Another of the remaining gold coins resides in the permanent collection of the Deutsche Bundesbank, the central bank of Germany.

The third was sold at auction in October 2020 for £3.24million.

Between the daggers one side of the coin is a ‘cap of liberty’ that symbolises the insistence of Caesar’s killers that they were toppling a tyrant who threatened the future of the Roman Empire

Caesar’s killing was prompted by concern in the Roman senate that he would name himself king. Shortly before his death, he had been named ‘dictator in perpetuity’.

Caesar had, however, been popular with the lower and middle classes — and the uproar in the wake of his assassination helped set in motion the fall of the Republic.

The coin will be auctioned by Swiss auction house Numismatica Ars Classica at Hotel Baur au Lac, Zurich on May 30, 2022. Auctioneers expect it to fetch in excess of £1.5million.

Spokesman Arturo Russo said: The Eid Mar coin commemorates one of the most important moments in Western history: the assassination of the dictator Julius Caesar.

‘It is extremely rare to come across an ancient coin with such exceptional provenance, a point illustrated by its inclusion in the British Museum’s display for over a decade.

‘We are thrilled to present the opportunity for a museum or collector to become part of the story of such a significant piece of ancient history, at our auction in May.  

THE LIFE (AND HORRIFIC DEATH) OF JULIUS CAESAR 

Julius Caesar was a politician and general of the late Roman republic who lived from 100 – 44 BC. 

As a general from 60 – 68 BC, Caesar added the whole of modern France and Belgium to the Roman empire, and crushed rebel Gallic forces across Europe in the Gallic wars.

In total he made two expeditions to Britain, in 55 BC and 54 BC, though never established a force of occupation.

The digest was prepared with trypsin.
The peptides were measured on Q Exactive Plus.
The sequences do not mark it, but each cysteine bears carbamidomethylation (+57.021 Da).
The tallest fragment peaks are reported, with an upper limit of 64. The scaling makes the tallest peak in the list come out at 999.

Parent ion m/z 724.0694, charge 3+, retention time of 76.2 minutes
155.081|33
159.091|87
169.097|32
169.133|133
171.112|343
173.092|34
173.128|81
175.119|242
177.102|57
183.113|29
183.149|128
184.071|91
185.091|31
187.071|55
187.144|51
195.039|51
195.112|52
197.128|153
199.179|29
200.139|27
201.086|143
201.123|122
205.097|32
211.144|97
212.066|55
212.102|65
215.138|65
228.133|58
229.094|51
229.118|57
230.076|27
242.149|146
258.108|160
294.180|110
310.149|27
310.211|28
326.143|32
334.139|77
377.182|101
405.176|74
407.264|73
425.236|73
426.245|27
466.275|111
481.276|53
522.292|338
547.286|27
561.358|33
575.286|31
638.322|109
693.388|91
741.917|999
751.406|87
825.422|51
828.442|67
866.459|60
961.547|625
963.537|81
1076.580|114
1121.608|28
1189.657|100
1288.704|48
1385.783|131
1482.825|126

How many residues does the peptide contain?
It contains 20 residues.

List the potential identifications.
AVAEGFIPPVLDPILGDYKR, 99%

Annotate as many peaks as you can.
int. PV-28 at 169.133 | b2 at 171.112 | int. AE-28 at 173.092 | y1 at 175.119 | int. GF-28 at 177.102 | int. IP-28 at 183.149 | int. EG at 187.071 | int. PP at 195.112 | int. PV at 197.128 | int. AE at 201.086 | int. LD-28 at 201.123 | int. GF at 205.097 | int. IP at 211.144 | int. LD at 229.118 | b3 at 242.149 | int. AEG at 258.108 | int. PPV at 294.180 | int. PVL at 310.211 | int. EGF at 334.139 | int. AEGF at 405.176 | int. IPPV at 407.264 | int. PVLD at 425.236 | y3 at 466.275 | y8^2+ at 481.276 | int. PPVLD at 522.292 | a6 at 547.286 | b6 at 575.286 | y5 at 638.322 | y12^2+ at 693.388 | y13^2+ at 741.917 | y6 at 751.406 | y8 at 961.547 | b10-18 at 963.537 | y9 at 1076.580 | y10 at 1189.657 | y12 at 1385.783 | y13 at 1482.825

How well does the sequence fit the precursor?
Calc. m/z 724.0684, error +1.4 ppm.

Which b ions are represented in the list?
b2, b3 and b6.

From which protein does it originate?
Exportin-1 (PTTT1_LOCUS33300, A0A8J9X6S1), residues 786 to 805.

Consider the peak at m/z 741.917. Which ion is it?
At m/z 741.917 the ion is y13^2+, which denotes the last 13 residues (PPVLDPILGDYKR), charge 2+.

Caesar returned to Italy a hero and famously crossed the Rubicon river in 49 BC without disbanding his army, insulting the authority of the Roman senate.

In the ensuing civil war Caesar defeated the republican forces, and took control of the Empire as dictator.

He used his power to carry out much-needed reform, relieving debt, enlarging the senate, building the Forum Iulium and revising the calendar.

Caesar’s ambition and success eventually led to his downfall when a group of republican senators assassinated him in 44 BC. 

Traditional bust of Caesar have not included the strange bump. Pictured, a  bronze bust of Julius Caesar is displayed in the lobby at Caesars Palace in Las Vegas

Julius Caesar was stabbed (23 times) to death in the Roman Senate led by Marcus Junius Brutus, Gaius Cassius Longinus and 60 other co-conspirators.

On his way to the Theatre of Pompey where he would be assassinated, the all-powerful Caesar visited a seer who had foretold that harm would come to him not later than the Ides of March.

Caesar joked, ‘The ides of March are come’, to which the seer replied ‘Ay, Caesar, but not gone.’

His wife Calpurnia had dreamed of his body streaming with blood and tried to prevent him from leaving the house.

As Caesar took his Senate seat, the conspirators gathered around him. One then took hold of his purple toga and ripped it away from his neck.

A dagger was thrust at Caesar’s throat but missed and only wounded him.

Another assassin then drove a dagger into his chest as he twisted away from the first assailant.

Brutus struck Caesar in the groin. It was later written that Brutus was reproached in Greek with the words ‘You, too, my child?’

Source: Read Full Article